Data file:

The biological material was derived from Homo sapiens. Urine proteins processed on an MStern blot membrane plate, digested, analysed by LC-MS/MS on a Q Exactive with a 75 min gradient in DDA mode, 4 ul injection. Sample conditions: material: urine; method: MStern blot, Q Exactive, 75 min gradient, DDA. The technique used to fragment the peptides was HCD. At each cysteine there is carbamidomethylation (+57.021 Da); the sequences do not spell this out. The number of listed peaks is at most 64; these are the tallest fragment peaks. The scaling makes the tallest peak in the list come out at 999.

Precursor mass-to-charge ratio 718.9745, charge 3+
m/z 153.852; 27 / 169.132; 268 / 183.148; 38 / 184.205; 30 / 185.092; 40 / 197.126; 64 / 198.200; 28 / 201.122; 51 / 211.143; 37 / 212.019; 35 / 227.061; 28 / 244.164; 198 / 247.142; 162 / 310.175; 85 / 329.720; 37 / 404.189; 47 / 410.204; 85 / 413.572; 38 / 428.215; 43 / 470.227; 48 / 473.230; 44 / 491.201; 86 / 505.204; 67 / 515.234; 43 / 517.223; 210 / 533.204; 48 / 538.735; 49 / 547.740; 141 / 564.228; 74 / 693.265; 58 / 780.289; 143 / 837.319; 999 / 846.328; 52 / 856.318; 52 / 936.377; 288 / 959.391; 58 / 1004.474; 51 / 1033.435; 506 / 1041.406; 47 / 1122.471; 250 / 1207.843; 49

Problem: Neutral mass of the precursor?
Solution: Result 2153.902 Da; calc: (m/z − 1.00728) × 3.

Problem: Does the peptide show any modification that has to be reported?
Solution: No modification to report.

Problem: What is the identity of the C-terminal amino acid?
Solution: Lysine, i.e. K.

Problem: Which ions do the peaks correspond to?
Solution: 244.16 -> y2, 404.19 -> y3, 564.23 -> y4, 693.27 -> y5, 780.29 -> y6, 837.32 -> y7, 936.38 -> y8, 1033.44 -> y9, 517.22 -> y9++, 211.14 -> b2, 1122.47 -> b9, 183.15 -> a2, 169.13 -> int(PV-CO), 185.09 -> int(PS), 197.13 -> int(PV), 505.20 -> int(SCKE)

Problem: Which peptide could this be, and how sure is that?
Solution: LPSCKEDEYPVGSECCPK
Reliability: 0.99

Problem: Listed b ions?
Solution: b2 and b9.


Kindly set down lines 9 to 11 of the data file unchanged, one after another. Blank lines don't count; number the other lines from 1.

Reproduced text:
Solution: Lysine, i.e. K.

Problem: Which ions do the peaks correspond to?
Solution: 244.16 -> y2, 404.19 -> y3, 564.23 -> y4, 693.27 -> y5, 780.29 -> y6, 837.32 -> y7, 936.38 -> y8, 1033.44 -> y9, 517.22 -> y9++, 211.14 -> b2, 1122.47 -> b9, 183.15 -> a2, 169.13 -> int(PV-CO), 185.09 -> int(PS), 197.13 -> int(PV), 505.20 -> int(SCKE)